I find I follow U.S. politics with a passion at the expense of local Canadian politics.  While the U.S. will always make a splash, Canadian politics, I have found, barely ripple outside its borders.  I didn't know what the opposition leader, a significant figure in Canadian politics, looked like till I saw him on TV in Canada.  I didn't know who were the premiers of the provinces I used to live in.

And it is my view of my home and native land Canada that being in Wuxi has changed in me.  I an always asking my students what they know about Canada and I find it isn't much, even among Wuxi Ren who are going to Canada — I get satisfaction from this because I love to see how all the Canadian government attempts to make a splash haven't been very effective at all, and that the things Canadian that  are well-known often are because they merit it.   Canada, I see, is a pleasant but unexciting place to live.  It can never stir one's imagination as the USA and China can.  

I have also become aware of the traits of many a European country that I of course knew of but rarely had contact with.




Conclusion
So most of what I have said about my experience in Wuxi certainly isn't unique to Wuxi.  I am sure that I would have discovered the same things about myself and travel whether I had lived in Suzhou or Xian or Kunming for six years.  So I have to ask is there anything unique about Wuxi that has changed me so that this article isn't boiler plate enough to be stuck in a general China expat narrative?  Will I take a bit of Wuxi with me, that is recognizable to other Wuxiren and Wuxi Expats if by chance I run into them somewhere else in the world; and they can say "Hey, have you been in Wuxi?" (perhaps they can smell the Wuxi sweet)

Other than my Jiangsu wife, I don't think so.  As far as I can tell China, more than Wuxi; the travel experience more than China that has put a stamp on psyche.  It may well be that there isn't in Wuxi anything that makes it stand out from other Chinese places — unless you count the Tom, Dick, and Harrys that are here.  People have said that some Wuxiren are barbaric.  But people are all barbaric and in their own way. People have said that the food in Wuxi is sweeter than all other places in China.  Taste is taste, but that doesn't affect one's soul in a meaningful way?  (Did it matter what Jesus and Mohamed or the Buddha ate?  Did it affect their souls?)

Still, Wuxi occupies an unique time and place in space, and since one can't be at more than one place at one time, Wuxi can't help but change people.  Choose to live in Wuxi and you have chosen to have Wuxi change you. A Wuxi Canadian is different from a Suzhou or Shanghai Canadian of this there can be no doubt.  But how they are different is a product of the fact that every person you meet anywhere has a unique destiny brought about by unique circumstances.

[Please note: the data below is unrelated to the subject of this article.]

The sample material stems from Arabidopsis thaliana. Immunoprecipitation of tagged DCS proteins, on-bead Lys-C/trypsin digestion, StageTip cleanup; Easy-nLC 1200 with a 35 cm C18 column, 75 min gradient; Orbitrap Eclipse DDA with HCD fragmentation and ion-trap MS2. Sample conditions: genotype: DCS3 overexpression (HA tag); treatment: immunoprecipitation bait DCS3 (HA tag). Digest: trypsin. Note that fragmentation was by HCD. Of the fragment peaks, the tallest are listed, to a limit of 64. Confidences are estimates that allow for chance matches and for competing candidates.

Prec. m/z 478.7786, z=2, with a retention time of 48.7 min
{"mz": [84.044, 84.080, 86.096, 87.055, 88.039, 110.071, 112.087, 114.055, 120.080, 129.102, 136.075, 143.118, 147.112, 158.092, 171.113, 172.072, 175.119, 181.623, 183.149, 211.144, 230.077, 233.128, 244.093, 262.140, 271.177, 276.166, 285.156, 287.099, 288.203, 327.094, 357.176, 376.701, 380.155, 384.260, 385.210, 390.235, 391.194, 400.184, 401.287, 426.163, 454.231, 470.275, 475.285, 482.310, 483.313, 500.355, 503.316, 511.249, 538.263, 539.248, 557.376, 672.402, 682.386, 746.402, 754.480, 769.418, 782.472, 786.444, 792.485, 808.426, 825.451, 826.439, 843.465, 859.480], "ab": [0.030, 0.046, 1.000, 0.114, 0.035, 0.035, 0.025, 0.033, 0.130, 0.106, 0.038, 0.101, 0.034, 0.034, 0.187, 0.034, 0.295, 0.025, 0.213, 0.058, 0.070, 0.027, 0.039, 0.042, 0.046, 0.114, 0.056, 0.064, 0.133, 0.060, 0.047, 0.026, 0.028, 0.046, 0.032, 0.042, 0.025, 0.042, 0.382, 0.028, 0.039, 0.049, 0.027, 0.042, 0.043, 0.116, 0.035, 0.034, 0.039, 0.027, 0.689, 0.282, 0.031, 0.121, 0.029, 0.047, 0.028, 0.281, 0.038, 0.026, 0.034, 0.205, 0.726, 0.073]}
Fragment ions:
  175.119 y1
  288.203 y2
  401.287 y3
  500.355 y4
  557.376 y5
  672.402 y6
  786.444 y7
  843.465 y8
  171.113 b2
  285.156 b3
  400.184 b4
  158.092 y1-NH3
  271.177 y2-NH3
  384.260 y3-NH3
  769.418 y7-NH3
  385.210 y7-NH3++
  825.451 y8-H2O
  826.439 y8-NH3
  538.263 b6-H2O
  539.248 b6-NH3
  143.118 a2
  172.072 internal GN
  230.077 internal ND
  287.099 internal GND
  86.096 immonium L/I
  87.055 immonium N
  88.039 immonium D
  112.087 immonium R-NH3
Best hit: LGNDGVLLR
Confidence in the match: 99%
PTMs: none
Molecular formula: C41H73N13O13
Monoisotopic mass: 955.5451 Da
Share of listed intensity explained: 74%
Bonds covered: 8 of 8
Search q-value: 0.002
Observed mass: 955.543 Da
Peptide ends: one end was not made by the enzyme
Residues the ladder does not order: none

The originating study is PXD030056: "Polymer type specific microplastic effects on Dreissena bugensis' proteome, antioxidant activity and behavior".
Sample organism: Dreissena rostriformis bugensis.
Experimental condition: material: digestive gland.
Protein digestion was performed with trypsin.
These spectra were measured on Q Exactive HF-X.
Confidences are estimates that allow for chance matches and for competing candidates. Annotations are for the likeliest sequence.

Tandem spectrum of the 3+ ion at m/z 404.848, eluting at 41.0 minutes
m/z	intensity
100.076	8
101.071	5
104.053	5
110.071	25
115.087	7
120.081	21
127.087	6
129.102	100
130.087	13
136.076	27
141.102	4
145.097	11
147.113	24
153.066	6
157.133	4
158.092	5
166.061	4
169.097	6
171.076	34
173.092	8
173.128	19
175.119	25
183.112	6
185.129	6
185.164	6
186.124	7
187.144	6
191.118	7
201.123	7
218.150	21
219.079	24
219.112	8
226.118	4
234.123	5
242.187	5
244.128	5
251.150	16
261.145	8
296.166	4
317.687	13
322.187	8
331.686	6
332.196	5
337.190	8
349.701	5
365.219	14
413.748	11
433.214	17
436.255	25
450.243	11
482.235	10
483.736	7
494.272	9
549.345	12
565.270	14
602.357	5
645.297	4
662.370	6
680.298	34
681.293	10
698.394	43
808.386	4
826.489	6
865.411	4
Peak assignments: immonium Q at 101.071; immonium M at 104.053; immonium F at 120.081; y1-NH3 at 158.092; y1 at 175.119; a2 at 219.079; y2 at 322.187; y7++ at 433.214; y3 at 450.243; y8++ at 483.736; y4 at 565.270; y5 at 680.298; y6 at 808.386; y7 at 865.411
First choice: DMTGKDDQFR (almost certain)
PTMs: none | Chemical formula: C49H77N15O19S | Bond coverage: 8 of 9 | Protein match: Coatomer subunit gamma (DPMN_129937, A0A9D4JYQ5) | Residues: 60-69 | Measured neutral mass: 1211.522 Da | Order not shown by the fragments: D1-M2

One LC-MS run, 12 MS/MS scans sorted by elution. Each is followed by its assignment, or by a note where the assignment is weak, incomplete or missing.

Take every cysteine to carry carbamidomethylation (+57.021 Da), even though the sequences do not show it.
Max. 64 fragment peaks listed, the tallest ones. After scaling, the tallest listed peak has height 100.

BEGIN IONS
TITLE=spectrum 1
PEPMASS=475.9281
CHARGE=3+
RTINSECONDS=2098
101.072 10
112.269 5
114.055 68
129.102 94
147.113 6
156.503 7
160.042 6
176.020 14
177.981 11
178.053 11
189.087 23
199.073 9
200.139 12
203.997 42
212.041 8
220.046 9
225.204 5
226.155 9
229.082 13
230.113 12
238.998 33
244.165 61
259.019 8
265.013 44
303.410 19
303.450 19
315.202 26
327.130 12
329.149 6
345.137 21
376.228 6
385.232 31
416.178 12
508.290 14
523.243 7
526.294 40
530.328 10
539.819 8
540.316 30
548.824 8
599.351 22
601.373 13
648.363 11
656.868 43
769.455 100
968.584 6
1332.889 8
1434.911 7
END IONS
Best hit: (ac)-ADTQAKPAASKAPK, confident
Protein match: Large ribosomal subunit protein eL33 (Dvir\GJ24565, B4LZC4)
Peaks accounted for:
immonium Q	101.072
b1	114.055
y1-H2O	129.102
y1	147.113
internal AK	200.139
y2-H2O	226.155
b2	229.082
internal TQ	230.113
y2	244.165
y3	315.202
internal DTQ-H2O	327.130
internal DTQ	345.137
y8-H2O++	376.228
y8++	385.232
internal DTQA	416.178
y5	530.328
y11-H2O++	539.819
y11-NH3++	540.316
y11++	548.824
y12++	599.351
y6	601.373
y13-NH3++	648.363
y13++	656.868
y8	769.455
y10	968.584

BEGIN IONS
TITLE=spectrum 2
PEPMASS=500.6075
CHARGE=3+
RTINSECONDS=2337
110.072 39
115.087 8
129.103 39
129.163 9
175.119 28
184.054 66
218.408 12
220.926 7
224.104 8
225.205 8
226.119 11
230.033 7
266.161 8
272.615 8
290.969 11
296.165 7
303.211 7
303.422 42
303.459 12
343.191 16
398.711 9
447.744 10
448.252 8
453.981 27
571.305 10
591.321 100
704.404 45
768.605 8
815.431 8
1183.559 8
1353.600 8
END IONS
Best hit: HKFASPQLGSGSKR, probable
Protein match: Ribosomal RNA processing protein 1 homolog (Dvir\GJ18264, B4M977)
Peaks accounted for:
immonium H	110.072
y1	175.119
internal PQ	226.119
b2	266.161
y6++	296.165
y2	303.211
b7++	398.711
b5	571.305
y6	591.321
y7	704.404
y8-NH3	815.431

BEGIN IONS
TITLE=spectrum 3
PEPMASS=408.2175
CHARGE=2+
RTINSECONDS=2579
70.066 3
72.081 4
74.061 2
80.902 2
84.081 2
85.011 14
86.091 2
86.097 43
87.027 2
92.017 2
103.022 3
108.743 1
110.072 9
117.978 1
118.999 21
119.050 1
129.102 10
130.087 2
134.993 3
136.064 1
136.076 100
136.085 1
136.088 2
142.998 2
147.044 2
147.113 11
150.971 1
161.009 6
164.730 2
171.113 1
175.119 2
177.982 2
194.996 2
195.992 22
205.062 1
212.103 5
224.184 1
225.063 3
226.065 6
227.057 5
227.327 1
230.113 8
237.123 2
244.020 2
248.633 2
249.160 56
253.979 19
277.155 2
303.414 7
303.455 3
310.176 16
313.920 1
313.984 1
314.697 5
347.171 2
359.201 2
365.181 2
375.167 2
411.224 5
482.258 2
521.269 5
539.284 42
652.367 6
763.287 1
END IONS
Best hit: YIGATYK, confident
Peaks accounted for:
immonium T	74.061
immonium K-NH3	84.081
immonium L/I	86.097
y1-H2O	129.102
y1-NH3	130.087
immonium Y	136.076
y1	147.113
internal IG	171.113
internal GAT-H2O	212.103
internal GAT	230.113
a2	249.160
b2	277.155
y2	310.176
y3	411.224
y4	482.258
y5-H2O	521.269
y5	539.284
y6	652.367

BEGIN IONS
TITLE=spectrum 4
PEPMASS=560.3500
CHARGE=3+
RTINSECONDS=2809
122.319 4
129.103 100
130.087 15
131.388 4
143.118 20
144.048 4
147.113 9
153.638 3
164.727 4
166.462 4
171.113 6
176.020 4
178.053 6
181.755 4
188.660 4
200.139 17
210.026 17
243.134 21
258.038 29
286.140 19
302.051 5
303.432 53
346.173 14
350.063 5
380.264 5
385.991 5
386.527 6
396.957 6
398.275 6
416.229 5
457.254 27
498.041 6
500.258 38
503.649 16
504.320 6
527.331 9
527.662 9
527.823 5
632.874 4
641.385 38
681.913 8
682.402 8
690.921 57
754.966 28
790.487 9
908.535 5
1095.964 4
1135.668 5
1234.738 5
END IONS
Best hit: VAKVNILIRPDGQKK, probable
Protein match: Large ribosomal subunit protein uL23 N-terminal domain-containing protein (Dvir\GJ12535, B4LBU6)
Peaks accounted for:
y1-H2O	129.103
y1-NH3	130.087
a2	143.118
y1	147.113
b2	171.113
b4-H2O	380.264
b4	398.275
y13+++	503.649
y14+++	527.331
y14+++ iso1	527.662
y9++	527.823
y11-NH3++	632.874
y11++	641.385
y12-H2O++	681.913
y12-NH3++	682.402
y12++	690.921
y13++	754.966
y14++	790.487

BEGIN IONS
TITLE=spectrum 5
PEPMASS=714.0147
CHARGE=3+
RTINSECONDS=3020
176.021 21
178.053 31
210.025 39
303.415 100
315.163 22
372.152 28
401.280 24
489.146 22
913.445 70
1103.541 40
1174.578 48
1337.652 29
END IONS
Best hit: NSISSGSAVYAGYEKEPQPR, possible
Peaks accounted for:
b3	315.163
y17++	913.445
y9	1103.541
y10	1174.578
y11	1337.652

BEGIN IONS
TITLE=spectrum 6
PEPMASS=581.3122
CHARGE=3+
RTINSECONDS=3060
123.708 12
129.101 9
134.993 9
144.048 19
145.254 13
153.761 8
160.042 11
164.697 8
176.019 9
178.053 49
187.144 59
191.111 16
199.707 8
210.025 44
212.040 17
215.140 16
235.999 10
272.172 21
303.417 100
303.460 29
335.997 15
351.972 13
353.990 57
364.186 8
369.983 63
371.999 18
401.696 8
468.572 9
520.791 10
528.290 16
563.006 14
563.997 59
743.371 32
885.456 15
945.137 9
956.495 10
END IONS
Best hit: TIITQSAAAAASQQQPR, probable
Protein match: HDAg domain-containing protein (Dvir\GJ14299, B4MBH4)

2 comments:

Anonymous said...

One thing I have noticed about expats in Wuxi and smaller cities as compared to expats in larger cities (Shanghai, Guangzhou, Beijing and maybe one or two others) is that there is a bit of a competition going on as to which expat is the most integrated into Chinese life.

Imagine a conversation like:
"I have lived here for 15 years! There was no Internet access when I first arrived!"

"Well, I have a Chinese wife and two kids with family all over Fujian province!"

"Well, I speak such fluent Chinese that I've appeared on CCTV three times!"

"Well, I've done xyz", etc.

I never really understood that. A lot of expats seem really fixated on proving how Chinese they can be when in the grand scheme of things it is really quite insignificant. I admit that at one time that whole thing seemed appealing to me, but now I just want to put in my time and get transferred back home.

Andis Kaulins said...

I agree with most of what you say.

However having spent most of my time in Wuxi, I notice there is an tendency among some Expats to get out of Wuxi and get to the big smoke like Shanghai. I don't know if Wuxi Expats are more prone to wanting to prove themselves than Shanghai Expats. But then I haven't meet that many Shanghai Expats.

I use the fact that I have a Chinese wife and a child to impress the locals. It seems most Expats I have meet aren't of the family sort.

But other than that, having a child has changed my priorities. I want what's best for him, and I don't have time to lord it over newbies. I am just a guy trying to support a family.

I have got to experience the celebrity thing here. It is actually embarrassing to be treated that way. The experience has made me feel a fraud. But there is good money for going on television.

There is also a tendency among many Expats to be Sinologists. China is just too big for me to have an informed opinion on it. I have spend most of time in China here in Wuxi. I see what I see but I don't see how I can make any pronouncements of where this country is going.

I think about going back to Canada all the time. But then there are a few things I do like about Wuxi.